In fact, her appetite was superb all weekend. I had brought her normal diet less-rich orchard hay, a compacted bale of “candy” orchard hay (which she loves more than any other forage besides fresh grass), and some alfalfa which I planned to feed before exercise or trailering and in handfuls throughout the weekend to help buffer her stressed stomach against ulcers. Other than the hay, I brought a substantial bucket of both haystack special blend and equine senior to make into delicious mashes for her.
Yeah, it was a lot of food. Deli went through what I calculated to be around 90-100lbs of hay products that weekend (this is counting the Haystack, which is a high-fat forage feed). I pretty much kept hay in front of her any time she was in her corral and she made good use of it. Good pony!
She drank very well all weekend too (though less well on the actual ride – more on that later), and I think her propensity to play in water when it’s warm or she’s bored, which was a given in the small corral, helped her keep drinking. She would splash a bit, take a sip, put some hay in her water and eat it, and repeat. All good things – so I’m told – for an endurance horse. I really like the soft-sided buckets for horse camping as they seemed much safer in the confined space for Deli and the smaller ones made carrying water much more comfortable. I plan to get a full set before our next trip.
|Strange YET delicious, according to Deli's discerning palate.|
We spent a good amount of time hand-walking her over the weekend. She was in LOVE with the eastern Oregon clump grass and was always happy to get out away from ride camp to graze in-hand. Once, out with just the two of us I saw three different horny toads! We also walked around camp and she was very polite and curious about all the activity and strange horses. There were a couple stallions in camp but we stayed away and she didn’t seem like she could be bothered. It was another story with her camp and trailer-ride buddy, Melinda's gelding Pepper. She really formed a fast friendship with him over the weekend, and was always sad to see him go!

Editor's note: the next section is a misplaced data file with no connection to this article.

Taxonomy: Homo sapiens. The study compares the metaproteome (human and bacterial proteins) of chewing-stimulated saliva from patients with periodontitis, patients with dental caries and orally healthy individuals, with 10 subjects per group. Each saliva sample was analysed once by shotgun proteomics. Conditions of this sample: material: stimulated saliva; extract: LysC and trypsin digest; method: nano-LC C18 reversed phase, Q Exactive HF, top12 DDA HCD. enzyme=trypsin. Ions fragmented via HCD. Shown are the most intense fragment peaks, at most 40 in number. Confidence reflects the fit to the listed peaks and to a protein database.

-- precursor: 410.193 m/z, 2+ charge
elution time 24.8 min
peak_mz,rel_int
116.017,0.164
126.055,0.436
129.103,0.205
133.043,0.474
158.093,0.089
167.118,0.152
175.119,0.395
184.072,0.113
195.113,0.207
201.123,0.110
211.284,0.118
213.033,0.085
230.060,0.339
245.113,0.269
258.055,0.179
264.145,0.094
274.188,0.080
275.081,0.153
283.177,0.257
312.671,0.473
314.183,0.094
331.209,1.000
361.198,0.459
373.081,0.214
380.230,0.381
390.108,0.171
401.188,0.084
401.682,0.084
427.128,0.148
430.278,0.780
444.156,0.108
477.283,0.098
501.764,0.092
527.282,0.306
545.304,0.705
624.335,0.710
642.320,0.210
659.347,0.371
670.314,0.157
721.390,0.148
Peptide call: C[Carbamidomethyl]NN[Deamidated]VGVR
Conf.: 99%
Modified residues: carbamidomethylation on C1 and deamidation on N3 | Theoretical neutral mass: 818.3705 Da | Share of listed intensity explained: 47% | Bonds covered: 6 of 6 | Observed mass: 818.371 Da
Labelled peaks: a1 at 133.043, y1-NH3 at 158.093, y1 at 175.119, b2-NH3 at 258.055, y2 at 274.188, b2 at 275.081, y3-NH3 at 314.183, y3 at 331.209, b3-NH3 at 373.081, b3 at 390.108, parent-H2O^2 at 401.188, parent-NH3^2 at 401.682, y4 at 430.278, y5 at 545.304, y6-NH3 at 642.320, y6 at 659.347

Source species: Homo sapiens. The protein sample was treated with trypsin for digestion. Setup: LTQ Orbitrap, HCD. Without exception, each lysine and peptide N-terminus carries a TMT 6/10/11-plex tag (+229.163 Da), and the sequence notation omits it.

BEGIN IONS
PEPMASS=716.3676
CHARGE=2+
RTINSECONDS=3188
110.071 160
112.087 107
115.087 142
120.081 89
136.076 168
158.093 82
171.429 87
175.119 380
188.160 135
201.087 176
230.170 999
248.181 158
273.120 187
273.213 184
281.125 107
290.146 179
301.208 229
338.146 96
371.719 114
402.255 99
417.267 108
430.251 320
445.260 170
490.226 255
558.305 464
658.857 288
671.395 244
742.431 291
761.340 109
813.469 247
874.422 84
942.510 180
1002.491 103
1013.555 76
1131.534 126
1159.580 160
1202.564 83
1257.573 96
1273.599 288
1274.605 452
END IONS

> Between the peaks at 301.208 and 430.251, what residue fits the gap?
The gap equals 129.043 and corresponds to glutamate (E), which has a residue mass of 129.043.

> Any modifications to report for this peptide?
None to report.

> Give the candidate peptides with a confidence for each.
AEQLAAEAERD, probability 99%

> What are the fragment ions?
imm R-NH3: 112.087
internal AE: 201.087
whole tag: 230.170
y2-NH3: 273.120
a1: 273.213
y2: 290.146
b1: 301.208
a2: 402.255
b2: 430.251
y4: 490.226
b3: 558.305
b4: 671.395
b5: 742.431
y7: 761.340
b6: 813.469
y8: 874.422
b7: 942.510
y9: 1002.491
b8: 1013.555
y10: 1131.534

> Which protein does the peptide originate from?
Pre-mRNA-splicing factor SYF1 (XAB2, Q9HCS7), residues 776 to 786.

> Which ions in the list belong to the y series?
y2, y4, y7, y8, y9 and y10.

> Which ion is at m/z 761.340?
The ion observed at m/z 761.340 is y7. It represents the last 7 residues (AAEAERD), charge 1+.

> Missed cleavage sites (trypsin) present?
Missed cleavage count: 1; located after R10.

|Melinda's horses, Dazzle on the left and Pepper on the right.|
The weather was highly variable and not very enjoyable for me. I am definitely a “wet-sider” when it comes to the kind of weather patterns I enjoy – give me rain over blistering heat and scouring wind ANY day! It was very hot at some points, but the weather in the Oregon arid lands changes quickly. Enough to make old scars ache something fierce, that’s for sure. It was very cold in the evenings and even froze one night. In fact, that first night I was miserable and unable to get warm in my tent. I got little to no sleep and just spent the night shivering and occasionally poking my head out of the tent to check on Deli and the other horses in our camp. All this made me very glad I brought Deli’s medium weight blanket; she was very happy to have it on once the temperature started dropping.
I also brought several different weight coolers, so I was able to put a thick wool one on her after our ride – when she was soaking wet with sweat and water from me sponging her off – just as the terrible Eastern Oregon wind picked up on Saturday. It was miserable for all involved, I think, though luckily Deli’s Corral was set up where trailers blocked a good bit of the wind on three sides. I felt fine energy-wise after our ride on Saturday (other than being a little dehydrated), but the wind on both Saturday and Sunday sucked everything out of me and scoured a layer off my skin. That is something nobody enjoys.
|My husband keeping us company!|